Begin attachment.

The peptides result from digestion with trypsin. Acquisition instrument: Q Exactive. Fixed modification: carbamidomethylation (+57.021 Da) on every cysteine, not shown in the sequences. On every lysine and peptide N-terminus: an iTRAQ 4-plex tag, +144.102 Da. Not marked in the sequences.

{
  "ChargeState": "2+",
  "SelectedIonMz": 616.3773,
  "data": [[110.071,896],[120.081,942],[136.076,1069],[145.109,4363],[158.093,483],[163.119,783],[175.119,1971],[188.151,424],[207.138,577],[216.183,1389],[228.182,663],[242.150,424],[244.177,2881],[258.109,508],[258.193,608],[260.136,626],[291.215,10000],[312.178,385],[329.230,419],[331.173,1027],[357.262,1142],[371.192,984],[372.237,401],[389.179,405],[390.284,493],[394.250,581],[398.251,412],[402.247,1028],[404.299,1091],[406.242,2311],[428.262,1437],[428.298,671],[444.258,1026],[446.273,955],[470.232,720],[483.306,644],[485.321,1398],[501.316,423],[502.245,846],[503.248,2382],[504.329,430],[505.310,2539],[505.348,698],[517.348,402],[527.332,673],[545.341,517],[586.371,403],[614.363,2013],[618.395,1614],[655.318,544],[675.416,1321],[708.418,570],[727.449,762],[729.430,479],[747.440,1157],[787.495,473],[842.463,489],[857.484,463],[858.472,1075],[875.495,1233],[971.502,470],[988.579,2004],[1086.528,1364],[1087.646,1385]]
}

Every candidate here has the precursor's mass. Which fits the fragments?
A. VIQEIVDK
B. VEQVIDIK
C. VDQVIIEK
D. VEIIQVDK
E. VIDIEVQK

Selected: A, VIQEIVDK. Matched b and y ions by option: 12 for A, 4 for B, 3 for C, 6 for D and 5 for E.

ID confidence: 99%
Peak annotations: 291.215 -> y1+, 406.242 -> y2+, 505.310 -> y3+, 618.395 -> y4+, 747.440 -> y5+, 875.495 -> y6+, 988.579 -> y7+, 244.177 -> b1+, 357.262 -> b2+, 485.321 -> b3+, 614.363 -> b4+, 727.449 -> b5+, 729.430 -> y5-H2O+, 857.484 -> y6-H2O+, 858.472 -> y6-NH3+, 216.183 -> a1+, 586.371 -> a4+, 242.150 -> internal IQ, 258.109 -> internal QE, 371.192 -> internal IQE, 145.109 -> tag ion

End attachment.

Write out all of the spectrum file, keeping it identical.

The peptides result from digestion with trypsin. Acquisition instrument: Q Exactive. Fixed modification: carbamidomethylation (+57.021 Da) on every cysteine, not shown in the sequences. On every lysine and peptide N-terminus: an iTRAQ 4-plex tag, +144.102 Da. Not marked in the sequences.

{
  "ChargeState": "2+",
  "SelectedIonMz": 616.3773,
  "data": [[110.071,896],[120.081,942],[136.076,1069],[145.109,4363],[158.093,483],[163.119,783],[175.119,1971],[188.151,424],[207.138,577],[216.183,1389],[228.182,663],[242.150,424],[244.177,2881],[258.109,508],[258.193,608],[260.136,626],[291.215,10000],[312.178,385],[329.230,419],[331.173,1027],[357.262,1142],[371.192,984],[372.237,401],[389.179,405],[390.284,493],[394.250,581],[398.251,412],[402.247,1028],[404.299,1091],[406.242,2311],[428.262,1437],[428.298,671],[444.258,1026],[446.273,955],[470.232,720],[483.306,644],[485.321,1398],[501.316,423],[502.245,846],[503.248,2382],[504.329,430],[505.310,2539],[505.348,698],[517.348,402],[527.332,673],[545.341,517],[586.371,403],[614.363,2013],[618.395,1614],[655.318,544],[675.416,1321],[708.418,570],[727.449,762],[729.430,479],[747.440,1157],[787.495,473],[842.463,489],[857.484,463],[858.472,1075],[875.495,1233],[971.502,470],[988.579,2004],[1086.528,1364],[1087.646,1385]]
}

Every candidate here has the precursor's mass. Which fits the fragments?
A. VIQEIVDK
B. VEQVIDIK
C. VDQVIIEK
D. VEIIQVDK
E. VIDIEVQK

Selected: A, VIQEIVDK. Matched b and y ions by option: 12 for A, 4 for B, 3 for C, 6 for D and 5 for E.

ID confidence: 99%
Peak annotations: 291.215 -> y1+, 406.242 -> y2+, 505.310 -> y3+, 618.395 -> y4+, 747.440 -> y5+, 875.495 -> y6+, 988.579 -> y7+, 244.177 -> b1+, 357.262 -> b2+, 485.321 -> b3+, 614.363 -> b4+, 727.449 -> b5+, 729.430 -> y5-H2O+, 857.484 -> y6-H2O+, 858.472 -> y6-NH3+, 216.183 -> a1+, 586.371 -> a4+, 242.150 -> internal IQ, 258.109 -> internal QE, 371.192 -> internal IQE, 145.109 -> tag ion